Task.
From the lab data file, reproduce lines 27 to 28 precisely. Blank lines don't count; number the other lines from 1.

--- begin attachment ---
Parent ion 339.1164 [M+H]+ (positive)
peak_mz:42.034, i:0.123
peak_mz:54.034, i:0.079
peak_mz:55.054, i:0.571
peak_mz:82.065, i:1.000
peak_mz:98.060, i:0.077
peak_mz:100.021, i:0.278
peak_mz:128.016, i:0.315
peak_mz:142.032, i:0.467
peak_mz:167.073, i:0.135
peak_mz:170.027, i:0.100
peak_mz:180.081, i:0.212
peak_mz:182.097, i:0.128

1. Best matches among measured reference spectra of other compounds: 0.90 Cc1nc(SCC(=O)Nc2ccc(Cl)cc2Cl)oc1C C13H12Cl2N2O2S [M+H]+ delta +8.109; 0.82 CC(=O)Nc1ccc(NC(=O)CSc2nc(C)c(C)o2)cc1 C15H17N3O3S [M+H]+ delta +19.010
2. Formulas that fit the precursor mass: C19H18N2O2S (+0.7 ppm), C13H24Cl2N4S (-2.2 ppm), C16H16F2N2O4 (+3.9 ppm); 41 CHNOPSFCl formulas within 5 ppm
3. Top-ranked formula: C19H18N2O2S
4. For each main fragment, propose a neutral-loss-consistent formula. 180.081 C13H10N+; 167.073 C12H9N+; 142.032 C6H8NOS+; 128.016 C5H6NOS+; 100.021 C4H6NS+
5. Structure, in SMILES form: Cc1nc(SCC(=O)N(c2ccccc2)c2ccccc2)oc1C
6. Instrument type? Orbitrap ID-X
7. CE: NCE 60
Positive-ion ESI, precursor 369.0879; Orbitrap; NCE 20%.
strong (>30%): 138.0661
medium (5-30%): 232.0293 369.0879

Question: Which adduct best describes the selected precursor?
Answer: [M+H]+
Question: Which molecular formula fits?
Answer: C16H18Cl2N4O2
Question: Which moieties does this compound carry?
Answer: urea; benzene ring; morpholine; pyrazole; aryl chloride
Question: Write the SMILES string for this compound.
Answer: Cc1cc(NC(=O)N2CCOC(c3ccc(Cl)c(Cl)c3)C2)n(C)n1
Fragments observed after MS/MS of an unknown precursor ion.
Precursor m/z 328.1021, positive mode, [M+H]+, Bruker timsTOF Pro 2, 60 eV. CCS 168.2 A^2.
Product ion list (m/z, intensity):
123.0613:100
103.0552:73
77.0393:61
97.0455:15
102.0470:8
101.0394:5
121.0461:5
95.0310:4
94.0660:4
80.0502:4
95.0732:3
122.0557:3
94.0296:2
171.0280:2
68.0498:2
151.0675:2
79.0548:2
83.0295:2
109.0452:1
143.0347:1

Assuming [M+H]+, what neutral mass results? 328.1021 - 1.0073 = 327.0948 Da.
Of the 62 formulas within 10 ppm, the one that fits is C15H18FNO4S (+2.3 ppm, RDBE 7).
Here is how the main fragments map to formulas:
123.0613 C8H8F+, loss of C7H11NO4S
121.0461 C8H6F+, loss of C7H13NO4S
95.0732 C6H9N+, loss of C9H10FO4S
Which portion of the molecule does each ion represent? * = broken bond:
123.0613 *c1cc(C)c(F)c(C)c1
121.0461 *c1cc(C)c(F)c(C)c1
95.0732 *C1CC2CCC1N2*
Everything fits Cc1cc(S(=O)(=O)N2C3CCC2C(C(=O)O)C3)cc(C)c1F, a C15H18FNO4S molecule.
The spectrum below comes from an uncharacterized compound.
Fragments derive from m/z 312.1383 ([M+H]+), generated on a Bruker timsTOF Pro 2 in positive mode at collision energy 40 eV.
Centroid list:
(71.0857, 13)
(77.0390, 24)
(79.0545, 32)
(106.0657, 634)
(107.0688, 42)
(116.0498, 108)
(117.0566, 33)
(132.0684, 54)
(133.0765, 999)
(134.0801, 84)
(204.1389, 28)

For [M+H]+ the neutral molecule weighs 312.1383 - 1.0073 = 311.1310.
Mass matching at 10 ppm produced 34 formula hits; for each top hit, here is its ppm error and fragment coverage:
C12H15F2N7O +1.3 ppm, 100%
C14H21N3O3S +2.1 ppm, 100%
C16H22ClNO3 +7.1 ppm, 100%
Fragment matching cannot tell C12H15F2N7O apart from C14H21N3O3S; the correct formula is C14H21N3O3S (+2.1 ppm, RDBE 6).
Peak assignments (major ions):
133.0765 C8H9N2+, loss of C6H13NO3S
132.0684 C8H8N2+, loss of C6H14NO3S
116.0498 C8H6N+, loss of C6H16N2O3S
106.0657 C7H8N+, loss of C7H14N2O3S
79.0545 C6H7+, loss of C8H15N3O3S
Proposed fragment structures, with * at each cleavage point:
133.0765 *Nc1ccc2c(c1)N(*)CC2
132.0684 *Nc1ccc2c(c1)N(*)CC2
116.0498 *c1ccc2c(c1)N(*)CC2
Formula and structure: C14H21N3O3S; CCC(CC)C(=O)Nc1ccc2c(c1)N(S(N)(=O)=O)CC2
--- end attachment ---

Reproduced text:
Answer: C16H18Cl2N4O2
Question: Which moieties does this compound carry?